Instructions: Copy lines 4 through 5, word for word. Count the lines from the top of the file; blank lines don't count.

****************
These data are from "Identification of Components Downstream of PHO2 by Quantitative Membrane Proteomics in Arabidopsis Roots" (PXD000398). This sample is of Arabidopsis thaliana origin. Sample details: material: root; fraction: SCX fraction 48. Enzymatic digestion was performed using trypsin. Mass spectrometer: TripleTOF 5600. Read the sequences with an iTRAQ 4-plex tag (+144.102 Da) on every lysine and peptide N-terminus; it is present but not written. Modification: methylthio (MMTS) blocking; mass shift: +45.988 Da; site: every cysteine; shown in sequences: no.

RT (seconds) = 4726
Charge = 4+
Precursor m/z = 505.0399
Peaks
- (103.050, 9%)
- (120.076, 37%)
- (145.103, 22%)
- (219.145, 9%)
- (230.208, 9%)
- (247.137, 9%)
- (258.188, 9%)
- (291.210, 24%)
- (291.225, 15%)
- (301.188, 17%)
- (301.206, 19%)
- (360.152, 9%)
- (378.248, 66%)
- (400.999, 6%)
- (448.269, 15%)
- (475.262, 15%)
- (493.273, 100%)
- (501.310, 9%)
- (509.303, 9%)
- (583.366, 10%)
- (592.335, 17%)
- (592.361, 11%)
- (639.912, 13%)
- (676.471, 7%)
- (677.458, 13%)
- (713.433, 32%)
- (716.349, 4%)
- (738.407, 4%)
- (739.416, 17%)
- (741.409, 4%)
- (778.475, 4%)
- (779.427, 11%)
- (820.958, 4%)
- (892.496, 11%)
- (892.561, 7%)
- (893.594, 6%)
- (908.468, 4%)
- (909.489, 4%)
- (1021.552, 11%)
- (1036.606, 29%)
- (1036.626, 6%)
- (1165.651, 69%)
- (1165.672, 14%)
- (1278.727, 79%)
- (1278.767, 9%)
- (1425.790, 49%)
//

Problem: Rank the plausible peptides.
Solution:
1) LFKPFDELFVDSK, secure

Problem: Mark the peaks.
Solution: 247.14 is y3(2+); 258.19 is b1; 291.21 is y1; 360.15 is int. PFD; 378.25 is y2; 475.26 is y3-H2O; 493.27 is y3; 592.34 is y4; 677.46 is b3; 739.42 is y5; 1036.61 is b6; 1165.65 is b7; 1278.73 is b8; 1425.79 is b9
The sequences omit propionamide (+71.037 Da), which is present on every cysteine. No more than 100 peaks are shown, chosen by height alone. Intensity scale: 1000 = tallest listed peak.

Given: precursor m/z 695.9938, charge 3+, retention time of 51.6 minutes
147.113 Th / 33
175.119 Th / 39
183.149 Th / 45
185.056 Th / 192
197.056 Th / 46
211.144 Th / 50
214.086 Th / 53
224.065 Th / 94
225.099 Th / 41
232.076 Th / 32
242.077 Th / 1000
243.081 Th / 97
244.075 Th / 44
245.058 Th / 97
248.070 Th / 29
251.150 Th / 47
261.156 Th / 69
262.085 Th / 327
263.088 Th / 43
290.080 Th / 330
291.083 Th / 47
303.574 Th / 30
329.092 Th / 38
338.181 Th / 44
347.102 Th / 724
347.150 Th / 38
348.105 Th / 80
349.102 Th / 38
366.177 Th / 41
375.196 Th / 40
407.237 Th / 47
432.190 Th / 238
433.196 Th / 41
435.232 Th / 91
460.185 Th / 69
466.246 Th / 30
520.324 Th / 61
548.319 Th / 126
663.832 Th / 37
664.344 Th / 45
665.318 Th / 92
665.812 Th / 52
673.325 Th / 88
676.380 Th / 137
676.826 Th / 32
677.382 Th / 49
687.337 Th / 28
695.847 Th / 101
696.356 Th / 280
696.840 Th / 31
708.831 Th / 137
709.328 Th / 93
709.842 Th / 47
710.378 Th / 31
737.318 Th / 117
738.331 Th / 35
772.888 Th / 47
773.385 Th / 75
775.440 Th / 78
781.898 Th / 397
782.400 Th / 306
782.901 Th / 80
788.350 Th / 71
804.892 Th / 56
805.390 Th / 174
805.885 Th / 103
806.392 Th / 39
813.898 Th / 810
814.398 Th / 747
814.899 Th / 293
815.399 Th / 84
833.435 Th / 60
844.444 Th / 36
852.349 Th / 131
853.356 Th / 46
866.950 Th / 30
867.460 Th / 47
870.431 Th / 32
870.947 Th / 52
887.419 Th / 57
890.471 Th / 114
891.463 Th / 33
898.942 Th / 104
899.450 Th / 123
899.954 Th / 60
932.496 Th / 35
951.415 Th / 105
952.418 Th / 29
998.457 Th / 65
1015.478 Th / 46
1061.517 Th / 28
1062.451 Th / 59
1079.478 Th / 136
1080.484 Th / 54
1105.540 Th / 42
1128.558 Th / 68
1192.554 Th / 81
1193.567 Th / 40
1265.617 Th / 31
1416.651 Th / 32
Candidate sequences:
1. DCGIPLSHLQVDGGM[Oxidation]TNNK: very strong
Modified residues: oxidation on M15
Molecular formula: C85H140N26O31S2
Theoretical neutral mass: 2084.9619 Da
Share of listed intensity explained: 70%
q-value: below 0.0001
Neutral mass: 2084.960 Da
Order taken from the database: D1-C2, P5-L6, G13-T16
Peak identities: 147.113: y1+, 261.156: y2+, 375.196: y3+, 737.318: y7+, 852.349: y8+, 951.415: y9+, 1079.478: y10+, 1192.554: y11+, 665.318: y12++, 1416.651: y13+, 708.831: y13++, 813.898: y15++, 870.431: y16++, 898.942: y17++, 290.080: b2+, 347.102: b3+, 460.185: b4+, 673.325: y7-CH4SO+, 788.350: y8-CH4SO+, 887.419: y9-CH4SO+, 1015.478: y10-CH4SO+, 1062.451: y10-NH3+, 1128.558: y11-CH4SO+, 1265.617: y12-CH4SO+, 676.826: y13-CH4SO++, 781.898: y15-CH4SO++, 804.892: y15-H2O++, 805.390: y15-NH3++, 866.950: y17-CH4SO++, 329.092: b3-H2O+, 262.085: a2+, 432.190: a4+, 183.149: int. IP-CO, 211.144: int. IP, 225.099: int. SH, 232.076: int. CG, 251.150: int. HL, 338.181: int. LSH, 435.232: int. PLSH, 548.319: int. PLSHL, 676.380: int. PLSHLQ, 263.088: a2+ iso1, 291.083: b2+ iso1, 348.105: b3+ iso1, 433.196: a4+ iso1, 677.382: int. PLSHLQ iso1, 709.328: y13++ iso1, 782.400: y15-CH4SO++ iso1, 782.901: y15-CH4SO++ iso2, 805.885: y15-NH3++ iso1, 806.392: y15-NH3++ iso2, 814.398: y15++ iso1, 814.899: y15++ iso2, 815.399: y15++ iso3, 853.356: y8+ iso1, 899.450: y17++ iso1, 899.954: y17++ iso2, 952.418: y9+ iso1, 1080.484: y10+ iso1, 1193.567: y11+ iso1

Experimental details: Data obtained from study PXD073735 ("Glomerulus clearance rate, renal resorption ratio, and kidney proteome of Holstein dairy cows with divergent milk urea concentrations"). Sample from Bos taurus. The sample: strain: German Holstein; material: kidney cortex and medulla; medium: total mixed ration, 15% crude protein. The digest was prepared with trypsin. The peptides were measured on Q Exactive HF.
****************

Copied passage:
Precursor m/z = 505.0399
Peaks